“You’re telling all women that they don’t matter,” said one woman between tears as Flake tried to leave in an elevator with his head down.
“Look at me when I’m talking to you!” she shouted. “You’re telling me that my assault doesn’t matter.”
“Look at me and tell me that it doesn’t matter what happened to me!” the woman added. “That you’ll let people like that go into the highest court in the land and tell everyone what they can do with their bodies.”
Watch a clip of the exchange on CNN below:
Another woman, Ana Maria Archila, said she believed Christine Blasey Ford, the psychology professor who says Kavanaugh sexually assaulted her when they were in high school, because Blasey’s story was similar to her own experience.
“What you are doing is allowing someone who actually violated a woman to sit on the Supreme Court!” she shouted at Flake. “What are you doing, sir? This is the future of our country!”
Archila is an executive director of the Center for Popular Democracy, a progressive nonprofit group. She said in a statement after the confrontation that Flake “claims to support civility” but has proven “he would rather ignore women’s stories and support a disrespectful sexual abuser than stick to his values.”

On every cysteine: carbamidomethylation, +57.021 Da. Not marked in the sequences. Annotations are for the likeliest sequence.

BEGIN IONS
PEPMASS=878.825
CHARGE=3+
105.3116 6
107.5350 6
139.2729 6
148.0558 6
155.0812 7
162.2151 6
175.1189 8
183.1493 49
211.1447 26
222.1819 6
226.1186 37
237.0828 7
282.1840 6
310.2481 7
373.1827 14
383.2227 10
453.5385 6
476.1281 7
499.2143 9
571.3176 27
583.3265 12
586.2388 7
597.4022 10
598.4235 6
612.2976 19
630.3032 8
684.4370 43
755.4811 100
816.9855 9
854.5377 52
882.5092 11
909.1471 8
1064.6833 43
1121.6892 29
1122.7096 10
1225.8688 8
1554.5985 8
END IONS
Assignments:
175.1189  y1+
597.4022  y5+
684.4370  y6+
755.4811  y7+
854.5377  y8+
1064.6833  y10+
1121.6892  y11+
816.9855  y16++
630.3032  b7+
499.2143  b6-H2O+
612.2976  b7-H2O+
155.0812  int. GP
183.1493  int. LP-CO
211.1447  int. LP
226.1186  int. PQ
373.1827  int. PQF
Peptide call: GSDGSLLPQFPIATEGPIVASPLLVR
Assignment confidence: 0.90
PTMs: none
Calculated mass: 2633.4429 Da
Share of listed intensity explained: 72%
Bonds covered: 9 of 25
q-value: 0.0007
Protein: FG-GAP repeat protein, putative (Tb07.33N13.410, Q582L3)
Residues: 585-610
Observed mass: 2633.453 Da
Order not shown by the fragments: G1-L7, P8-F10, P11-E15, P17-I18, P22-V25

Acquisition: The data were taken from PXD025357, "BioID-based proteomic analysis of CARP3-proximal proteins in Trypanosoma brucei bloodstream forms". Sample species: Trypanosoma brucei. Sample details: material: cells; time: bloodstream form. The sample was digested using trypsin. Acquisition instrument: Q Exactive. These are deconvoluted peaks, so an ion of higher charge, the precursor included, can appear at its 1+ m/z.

The Senate Judiciary Committee convened Friday morning for a vote on Kavanaugh.
Flake entered the hearing room frowning. The senator was previously one of a few whose voting plans were unclear following Thursday’s testimonies from Kavanaugh and Blasey. He stood up for Blasey on the Senate floor and criticized a comment from President Donald Trump that cast doubt on her claim because the alleged incident occurred more than three decades ago.
“I do not believe the claim of sexual assault is invalid because a 15-year-old girl didn’t report the assault to authorities, as the president of the United States said just two days ago,” Flake said Thursday. “How uninformed and uncaring do we have to be to say things like that, much less believe them?”
Yet the senator said Friday in a statement that he ultimately decided to vote to confirm Kavanaugh because he had left the hearing the day before “with as much doubt as certainty.”
The vote is largely expected to fall along party lines.
A handful of Democrats ― Sens. Mazie Hirono (Hawaii), Kamala Harris (Calif.), Richard Blumenthal (Conn.), Sheldon Whitehouse (R.I.) and Patrick Leahy (Vt.) ― walked out of the committee after members moved to vote on Kavanaugh’s nomination Friday afternoon.